Tuesday, April 25, 2017

Directorate General of Civil Aviation grounds foreign pilot for fake medical record

NEW DELHI: In a possible first, an expat pilot working with an Indian charter company has been barred from flying in the country for allegedly fudging his medical tests. Pilots need to be healthy - both physically and mentally - and require valid medical certificates to prove their fitness and operate flights.

"The expat pilot flew without a valid Federal Aviation Administration, regulator for United States) approved medical.  Then he flew without an Indian medical certificate for one month. He later got his medical done here by falsely claiming that he did not operate any flight during the period when his previous medical tests certificates had lapsed.  Unfortunately, for him all the statements were contradicted by his flying record with the charter company which had employed him," said a senior official.

Expat pilots fly in India when the Directorate General of Civil Aviation issues them "foreign aircrew temporary authorization" (FATA) licenses after they clear some exams. On detecting the alleged medical fraud by this pilot, the regulator withdrew his FATA,  which means he can no longer fly for an Indian company. 

The United States Federal Aviation Administration has also been informed of the "alleged illegal" action of this pilot.

The nationality of this pilot could not be ascertained. 

Indian airline or charter companies hiring expats has always been a controversial issue as there are believed to be hundreds of young middle class Indians who spent lakhs of rupees to get a commercial pilot license. 

Original article can be found here: http://timesofindia.indiatimes.com

City of Des Moines, Washington, announces intent to create ‘Aviation Advisory Committee’

The City of Des Moines on Tuesday (April 25) announced that the City Council will be voting to create an Aviation Advisory Committee to review the impacts of Sea-Tac Airport on the citizens of Des Moines.

The vote will most likely take place at the council’s next scheduled meeting, set for Thursday, May 11.

On the eve of a community forum put on by the Quiet Skies Puget Sound group, the City said it has taken a number of actions to identify and address impacts in recent months, including contributing funds to support an airplane emissions study, retaining a lobbyist in Olympia to advocate on these matters, and publicly supporting state and federal legislation related to the study of airport and airplane impacts on surrounding jurisdictions.

“While the City has made attempts to publicize these actions, it has become clear that the communication utilized has not reached all of our citizens impacted by airport operations,” the city said in a statement. “With that in mind, the City Council will be voting on a motion to create an Aviation Advisory Committee. This Committee will provide their insight and perspectives and make recommendations for the City Council to consider when addressing impacts from Sea-Tac Airport operations.”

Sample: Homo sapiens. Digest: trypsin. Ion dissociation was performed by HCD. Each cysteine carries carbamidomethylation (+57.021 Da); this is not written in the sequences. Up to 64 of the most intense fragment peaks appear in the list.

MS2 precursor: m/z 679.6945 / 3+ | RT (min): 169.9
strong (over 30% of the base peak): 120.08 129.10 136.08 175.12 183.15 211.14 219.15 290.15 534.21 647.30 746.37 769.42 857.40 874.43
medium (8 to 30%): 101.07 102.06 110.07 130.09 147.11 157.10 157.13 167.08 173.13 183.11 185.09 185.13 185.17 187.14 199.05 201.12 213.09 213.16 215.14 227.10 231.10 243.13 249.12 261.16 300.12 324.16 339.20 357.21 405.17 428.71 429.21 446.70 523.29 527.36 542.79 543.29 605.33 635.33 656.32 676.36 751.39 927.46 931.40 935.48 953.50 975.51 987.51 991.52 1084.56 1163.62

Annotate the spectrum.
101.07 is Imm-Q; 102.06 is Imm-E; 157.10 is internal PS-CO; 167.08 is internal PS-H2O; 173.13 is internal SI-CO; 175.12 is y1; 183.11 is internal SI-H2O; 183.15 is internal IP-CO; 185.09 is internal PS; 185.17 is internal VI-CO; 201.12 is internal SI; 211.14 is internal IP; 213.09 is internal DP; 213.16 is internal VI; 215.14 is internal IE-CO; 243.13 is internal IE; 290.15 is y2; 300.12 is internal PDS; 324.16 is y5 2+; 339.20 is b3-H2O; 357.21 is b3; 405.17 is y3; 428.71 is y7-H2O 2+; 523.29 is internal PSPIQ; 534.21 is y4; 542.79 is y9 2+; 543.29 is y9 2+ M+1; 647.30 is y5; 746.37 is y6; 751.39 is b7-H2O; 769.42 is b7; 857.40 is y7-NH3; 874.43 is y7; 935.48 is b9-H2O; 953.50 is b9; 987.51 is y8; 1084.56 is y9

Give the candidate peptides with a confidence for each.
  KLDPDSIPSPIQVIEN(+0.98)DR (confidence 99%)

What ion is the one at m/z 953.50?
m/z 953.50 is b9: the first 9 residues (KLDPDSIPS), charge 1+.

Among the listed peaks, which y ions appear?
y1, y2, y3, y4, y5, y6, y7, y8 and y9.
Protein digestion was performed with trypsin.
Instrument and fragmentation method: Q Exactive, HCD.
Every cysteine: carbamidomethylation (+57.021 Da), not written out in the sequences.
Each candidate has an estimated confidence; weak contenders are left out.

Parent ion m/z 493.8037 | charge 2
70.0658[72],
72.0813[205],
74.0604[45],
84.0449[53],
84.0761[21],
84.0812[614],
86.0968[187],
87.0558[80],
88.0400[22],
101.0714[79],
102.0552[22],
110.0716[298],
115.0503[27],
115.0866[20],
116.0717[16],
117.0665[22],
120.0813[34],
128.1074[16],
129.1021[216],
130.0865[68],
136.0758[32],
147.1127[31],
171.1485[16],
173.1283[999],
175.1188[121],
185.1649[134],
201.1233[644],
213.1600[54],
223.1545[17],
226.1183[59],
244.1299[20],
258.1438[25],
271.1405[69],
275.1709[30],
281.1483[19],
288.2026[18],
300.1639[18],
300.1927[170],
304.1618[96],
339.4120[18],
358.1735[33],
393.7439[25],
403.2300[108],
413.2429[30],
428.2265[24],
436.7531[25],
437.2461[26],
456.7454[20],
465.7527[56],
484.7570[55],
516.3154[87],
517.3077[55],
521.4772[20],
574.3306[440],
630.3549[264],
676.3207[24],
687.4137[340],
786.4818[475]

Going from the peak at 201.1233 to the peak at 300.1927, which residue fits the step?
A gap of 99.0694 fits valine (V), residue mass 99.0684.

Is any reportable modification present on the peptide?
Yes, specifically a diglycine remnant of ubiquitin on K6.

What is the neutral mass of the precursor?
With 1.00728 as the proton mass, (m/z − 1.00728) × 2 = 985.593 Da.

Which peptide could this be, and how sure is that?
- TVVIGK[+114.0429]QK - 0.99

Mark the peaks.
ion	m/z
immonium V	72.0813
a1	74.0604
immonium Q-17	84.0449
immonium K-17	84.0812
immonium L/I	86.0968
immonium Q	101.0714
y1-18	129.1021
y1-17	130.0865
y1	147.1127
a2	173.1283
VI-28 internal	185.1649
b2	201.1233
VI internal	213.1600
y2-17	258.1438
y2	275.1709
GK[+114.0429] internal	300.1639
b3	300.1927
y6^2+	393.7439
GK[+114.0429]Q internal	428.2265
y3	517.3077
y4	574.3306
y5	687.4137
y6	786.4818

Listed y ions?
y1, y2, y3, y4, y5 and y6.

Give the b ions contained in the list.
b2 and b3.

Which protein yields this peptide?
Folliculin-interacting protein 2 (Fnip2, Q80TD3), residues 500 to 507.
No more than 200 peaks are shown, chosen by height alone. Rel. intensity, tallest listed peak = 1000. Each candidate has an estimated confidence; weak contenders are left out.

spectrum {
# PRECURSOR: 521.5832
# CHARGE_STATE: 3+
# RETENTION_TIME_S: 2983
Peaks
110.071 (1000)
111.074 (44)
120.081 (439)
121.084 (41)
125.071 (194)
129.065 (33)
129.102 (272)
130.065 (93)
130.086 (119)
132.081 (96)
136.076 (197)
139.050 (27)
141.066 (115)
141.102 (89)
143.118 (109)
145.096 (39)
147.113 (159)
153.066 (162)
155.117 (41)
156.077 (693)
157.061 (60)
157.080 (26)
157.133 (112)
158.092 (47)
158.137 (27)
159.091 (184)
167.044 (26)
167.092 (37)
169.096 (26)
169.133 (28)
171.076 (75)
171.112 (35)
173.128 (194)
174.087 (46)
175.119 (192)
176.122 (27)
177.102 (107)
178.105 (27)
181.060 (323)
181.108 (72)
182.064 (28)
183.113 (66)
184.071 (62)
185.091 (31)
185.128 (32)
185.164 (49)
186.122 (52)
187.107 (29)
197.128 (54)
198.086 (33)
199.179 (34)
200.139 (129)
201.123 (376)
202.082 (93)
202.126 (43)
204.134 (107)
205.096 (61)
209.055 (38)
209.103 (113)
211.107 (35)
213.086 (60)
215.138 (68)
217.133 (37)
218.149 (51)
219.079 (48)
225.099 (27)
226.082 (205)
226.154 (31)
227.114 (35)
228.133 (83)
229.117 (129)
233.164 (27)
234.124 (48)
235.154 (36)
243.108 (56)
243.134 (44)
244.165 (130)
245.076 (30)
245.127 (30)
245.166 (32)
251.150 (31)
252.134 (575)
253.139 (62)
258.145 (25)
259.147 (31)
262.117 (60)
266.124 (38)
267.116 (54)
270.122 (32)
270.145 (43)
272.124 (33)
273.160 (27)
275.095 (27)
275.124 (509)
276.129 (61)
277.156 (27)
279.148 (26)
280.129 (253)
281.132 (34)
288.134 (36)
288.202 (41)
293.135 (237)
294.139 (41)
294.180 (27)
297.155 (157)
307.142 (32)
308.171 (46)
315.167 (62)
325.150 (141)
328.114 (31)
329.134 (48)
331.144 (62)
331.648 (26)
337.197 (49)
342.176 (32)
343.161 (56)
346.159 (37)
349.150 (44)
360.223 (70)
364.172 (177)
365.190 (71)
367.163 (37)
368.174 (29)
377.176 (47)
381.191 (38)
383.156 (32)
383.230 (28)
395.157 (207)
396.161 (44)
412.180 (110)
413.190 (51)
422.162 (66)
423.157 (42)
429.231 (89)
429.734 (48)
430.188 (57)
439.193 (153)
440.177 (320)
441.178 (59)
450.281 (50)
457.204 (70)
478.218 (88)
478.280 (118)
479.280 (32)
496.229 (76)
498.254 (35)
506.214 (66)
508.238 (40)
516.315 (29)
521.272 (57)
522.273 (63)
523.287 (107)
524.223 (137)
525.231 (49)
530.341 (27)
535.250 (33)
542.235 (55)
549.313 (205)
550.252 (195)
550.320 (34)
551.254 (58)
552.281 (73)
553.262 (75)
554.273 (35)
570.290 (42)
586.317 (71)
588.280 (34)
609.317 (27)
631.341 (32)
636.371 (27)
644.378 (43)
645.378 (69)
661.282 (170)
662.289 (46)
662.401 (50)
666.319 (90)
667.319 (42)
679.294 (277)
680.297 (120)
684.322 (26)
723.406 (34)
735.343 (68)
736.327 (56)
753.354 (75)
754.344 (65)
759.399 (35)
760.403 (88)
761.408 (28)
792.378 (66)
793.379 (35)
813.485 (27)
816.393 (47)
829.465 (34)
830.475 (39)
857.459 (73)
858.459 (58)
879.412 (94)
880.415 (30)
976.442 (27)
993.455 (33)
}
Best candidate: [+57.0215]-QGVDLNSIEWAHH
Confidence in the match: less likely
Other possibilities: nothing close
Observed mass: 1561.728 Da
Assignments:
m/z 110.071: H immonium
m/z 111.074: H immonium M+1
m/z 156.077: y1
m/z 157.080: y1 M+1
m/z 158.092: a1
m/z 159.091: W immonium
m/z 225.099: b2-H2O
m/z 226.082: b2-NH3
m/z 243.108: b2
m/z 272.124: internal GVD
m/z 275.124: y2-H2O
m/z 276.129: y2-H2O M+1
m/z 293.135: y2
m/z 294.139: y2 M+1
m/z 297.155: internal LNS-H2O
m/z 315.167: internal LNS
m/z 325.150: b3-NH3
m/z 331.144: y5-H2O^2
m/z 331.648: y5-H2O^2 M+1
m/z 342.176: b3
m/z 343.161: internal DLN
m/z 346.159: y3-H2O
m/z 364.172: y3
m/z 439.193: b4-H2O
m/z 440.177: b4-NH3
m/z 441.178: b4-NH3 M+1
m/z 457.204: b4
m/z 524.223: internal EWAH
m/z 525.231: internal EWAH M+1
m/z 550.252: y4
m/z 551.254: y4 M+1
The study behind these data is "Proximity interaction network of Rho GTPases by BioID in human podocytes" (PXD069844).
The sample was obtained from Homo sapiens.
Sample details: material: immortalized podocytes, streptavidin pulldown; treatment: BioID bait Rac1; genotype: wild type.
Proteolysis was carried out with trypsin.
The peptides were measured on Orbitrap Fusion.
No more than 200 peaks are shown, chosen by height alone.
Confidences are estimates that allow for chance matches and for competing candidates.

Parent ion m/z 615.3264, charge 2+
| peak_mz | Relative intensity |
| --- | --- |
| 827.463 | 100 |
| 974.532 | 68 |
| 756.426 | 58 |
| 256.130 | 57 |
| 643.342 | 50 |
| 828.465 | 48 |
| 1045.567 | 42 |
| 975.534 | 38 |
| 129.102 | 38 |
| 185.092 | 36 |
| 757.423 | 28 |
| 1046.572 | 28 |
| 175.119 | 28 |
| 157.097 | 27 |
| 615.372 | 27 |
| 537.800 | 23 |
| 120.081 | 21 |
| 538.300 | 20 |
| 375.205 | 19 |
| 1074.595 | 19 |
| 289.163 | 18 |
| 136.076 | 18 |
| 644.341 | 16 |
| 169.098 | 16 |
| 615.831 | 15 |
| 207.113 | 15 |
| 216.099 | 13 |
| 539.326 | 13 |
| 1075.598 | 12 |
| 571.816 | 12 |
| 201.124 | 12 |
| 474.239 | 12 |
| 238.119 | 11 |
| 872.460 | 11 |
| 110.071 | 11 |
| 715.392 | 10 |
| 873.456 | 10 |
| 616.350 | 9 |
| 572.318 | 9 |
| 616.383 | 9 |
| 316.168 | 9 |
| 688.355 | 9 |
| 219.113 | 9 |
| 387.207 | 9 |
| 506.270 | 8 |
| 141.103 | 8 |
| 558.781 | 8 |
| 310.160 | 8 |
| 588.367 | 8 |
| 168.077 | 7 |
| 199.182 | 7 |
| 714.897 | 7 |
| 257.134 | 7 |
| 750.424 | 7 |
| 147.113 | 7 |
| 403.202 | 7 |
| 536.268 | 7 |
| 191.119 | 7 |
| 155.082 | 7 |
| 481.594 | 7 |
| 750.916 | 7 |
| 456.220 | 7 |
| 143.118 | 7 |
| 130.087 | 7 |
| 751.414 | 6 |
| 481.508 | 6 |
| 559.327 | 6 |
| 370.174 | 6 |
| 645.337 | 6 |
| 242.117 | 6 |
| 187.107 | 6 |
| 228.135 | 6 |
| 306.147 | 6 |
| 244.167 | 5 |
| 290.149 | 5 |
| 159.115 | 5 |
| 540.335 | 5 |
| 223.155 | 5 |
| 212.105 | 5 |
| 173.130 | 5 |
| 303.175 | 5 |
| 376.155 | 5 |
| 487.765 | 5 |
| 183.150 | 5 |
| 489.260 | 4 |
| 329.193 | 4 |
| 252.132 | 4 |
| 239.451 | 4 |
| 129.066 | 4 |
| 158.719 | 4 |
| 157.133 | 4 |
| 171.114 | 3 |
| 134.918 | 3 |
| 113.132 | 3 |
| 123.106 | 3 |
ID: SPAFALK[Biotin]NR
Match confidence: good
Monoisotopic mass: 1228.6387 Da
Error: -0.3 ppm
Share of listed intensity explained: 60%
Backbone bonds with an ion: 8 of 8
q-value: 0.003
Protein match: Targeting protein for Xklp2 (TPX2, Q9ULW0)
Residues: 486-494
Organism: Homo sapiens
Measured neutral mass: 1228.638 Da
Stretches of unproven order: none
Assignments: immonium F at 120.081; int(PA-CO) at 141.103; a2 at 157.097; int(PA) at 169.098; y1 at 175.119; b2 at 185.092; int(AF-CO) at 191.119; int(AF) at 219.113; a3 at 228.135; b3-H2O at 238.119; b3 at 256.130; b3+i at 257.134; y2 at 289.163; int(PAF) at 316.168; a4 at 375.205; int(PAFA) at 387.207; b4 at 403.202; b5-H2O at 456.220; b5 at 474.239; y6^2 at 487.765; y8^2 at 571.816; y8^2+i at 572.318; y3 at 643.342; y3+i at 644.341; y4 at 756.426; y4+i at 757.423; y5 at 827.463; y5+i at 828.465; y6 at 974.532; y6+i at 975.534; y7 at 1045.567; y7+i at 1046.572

Mayor addresses Port of Seattle and FAA on airport impacts

On Tuesday, April 25, 2017, Mayor Matt Pina addressed the Port of Seattle Commission – after high-ranking representatives from the Federal Aviation Administration (FAA) had left the meeting – regarding the disproportionate impacts on the City of Des Moines from increased operations at Sea-Tac Airport.

“Des Moines residents are constantly challenged by noise impacts and health impacts,” Pina said. “As the implementation of NextGen by the FAA results in the narrowing of the bandwidth of aircraft overflights – departures and landings – the disproportionate impacts suffered by some of our residents’ increases. Those living directly under the overflights suffer increased noise and potential health impacts.”

Mayor Pina continued, “These impacts come from more focused aircraft operations and from increased number and frequency of aircraft operations. The NextGen impacts are attributable to the FAA. The increase in aircraft activity is the responsibility of the airport.”

In relation to the Port of Seattle’s Sustainable Airport Master Plan (SAMP) currently being developed, Mayor Pina stated the Plan, “is being developed to increase growth in operations at Sea-Tac over the next 20 years” but does not include “sufficient attention paid to noise, environmental and health impacts. The Plan provides for sustainable operations on the airfield but does little to address sustainability, in terms of airport operations as they impact the surrounding cities.”

The Mayor stated that he believes that the airport has an obligation to address these impacts and that mitigation should include:

Effective implementation of the home insulation program, expanding in scope and quality.
Financial compensation to those homeowners living under the flight paths in any situation where the value of the home is negatively impacted.
Port of Seattle and FAA support of ongoing studies and subsequent action on the results to ensure that the health and safety of Des Moines residents receives the priority that it deserves.

The City will continue to be proactive in addressing the airport impacts on our residents and will continue to be engaged in the Port of Seattle’s development of their Sustainable Airport Master Plan.

Based on FAA comments regarding transparency and increased community engagement made today at the Port of Seattle Commission meeting, the City will renew efforts to hold a Study Session to include the FAA and Sea-Tac airport in discussions about overflights and operational frequency issues.

Original article can be found here: http://waterlandblog.committee